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Embedded journalists

Penny Jamieson


A s this war in Iraq stretches on and out,  as the invading armies reach Baghdad,  and as the tears flow,  I find myself overwhelmed by the tragic failure of so many well-meaning leaders to find a peaceful solution to disarming Iraq.   At this time it is hard to see how the work of building a trustful,  peaceful world can progress,  when so much trust,  so much peace,  has been broken.

In the midst of this tragedy,  I have been fascinated by the increasing number of comments about the emergence of the term  "embedded journalists".   Now journalists have always gone to bed with someone.   Although their allegiances are generally not stated,  they are there,  quietly shaping the presentation of the news.

In this war,  "embedded journalists"  are those who are with the armed forces of the United States,  Britain and Australia.  The aim,  as I understand it,  is that they should tell us exactly how it is out there in the desert.   So there are lots of shots of explosions,  night trekking through green light and trucks and tanks moving swiftly across the desert.

Is this the truth of war or is it the brief entertainment of reality TV?   It is endlessly repetitive,  as is reality TV,  and it is also endlessly trivial.

There are real limitations on these  "embedded journalists".   The process,  while allowing them unprecedented access to the war as it unfolds,  also binds them into tight co-operation with the military.

They are prohibited from releasing information that has not been approved by the commander of their unit,  they cannot give specific geographical information,  or information on troop movements,  tactics,  speeds of vehicles and much else.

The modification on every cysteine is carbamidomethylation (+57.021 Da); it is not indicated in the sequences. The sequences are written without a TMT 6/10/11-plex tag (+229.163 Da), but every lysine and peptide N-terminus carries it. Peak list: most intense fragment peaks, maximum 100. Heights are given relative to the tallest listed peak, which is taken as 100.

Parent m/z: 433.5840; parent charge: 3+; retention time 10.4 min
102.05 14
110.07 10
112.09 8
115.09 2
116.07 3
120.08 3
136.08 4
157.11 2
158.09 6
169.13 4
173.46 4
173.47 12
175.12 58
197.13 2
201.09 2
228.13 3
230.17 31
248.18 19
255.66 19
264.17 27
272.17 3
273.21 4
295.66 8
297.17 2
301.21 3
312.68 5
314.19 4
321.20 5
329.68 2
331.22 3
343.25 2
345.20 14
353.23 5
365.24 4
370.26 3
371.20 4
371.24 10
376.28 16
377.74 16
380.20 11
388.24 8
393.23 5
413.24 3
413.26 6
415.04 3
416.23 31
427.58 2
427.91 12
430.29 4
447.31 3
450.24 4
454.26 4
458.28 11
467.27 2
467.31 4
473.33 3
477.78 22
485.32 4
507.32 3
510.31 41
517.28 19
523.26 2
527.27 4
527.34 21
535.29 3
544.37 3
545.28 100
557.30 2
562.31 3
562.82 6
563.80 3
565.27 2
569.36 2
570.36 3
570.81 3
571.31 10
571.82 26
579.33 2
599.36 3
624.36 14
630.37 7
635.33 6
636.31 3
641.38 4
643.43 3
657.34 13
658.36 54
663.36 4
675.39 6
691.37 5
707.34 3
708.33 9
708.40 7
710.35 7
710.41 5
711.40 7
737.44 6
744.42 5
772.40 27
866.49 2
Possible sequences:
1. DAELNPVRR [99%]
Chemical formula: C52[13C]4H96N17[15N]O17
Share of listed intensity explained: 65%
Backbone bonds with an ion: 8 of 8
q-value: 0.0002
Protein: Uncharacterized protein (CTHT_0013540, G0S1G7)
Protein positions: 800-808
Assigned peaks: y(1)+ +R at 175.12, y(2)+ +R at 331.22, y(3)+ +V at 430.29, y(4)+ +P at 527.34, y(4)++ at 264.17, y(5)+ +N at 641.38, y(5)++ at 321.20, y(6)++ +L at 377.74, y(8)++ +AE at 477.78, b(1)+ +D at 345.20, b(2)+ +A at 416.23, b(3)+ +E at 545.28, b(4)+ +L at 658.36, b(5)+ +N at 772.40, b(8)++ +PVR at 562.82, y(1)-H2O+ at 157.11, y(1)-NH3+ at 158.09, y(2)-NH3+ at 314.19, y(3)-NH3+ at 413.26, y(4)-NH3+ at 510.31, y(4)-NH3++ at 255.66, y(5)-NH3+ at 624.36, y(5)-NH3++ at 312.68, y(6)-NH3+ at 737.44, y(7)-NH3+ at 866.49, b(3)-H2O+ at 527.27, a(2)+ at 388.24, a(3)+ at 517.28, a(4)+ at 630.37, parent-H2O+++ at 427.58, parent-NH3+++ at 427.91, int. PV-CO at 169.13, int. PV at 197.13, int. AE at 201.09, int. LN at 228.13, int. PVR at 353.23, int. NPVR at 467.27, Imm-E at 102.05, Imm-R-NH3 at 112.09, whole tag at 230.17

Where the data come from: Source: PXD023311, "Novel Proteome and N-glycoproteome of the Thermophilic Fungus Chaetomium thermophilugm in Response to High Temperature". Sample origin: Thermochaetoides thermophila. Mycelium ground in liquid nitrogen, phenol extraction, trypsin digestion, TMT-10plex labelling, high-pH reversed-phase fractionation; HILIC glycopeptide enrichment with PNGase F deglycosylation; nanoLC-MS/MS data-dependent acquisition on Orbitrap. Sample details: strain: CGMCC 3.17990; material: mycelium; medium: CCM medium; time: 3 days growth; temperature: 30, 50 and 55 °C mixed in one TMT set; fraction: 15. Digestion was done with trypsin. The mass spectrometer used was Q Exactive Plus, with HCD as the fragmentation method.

More than 600 journalists have been "embedded",  but a number of them have got restless and have asked to be transferred to another unit  -  perhaps they think the better stories are there,  or they have become weary of the war that was supposed to be over by now.   But no transfers are permitted.

Some have also become aware that in operating essentially as commentators,  reporting only on the immediate action,  they are missing the big picture.   Like a rugby commentator who can only see one end of the field,  and cheers enthusiastically when a try is scored but knows nothing about how many times the line is crossed at the other end of the field,  journalists who cannot see the war from a number of perspectives cannot make any useful analytical commentary on what is going on.

Perhaps the intention of planting  "embedded journalists"  was to control the media output from Iraq,  but the plan has failed.   Their presence enables the filming of action that the coalition would rather not be shown,  Iraqis yelling abuse at soldiers,  "friendly fire"  accidents,  prisoners of war and so on.

One really interesting consequence is that some parts of the journalist profession are really struggling against their limitations,  claiming that they compromise professional independence.   Some media outlets,  most notably CNN,  have become cheer-leaders for the winning side,  but in this country news editors appear to have made a real effort to show news from a number sources,  particularly Iraqi sources and from other places in the Arab world.   To some extent this compensates for the strongly located allegiances of the  "embedded journalists".   I have welcomed this critical melange,  although it remains hard to interpret.

But going to bed is as natural for journalists as it is for anyone.   Journalists have always been on one side or the other,  always sought and found a line,  or an angle and run with that.   Did not the New York stock exchange recently expel the Al Jazeera correspondent  -  seemingly because they did not wish to go to bed with the  "enemy".   And there is a new awareness in the United States that financial journalists really pushed the boom of the late 1990s by their obsequious portrayal of top executives and that air of bullish excitement.

We kid ourselves if we think that journalists or any of us are not embedded somewhere.   We all stand somewhere.   Unlike most post-modernists,  I do think that there is such a thing as the big picture,  the universal view.   But for all of us human beings,  there is no such thing as the view from nowhere.

But I think that God is also weeping in Iraq.

The Right Rev Dr Penny Jamieson is the Anglican
Bishop of Dunedin.   This article was published in the
Otago Daily Times of April 8, 2003.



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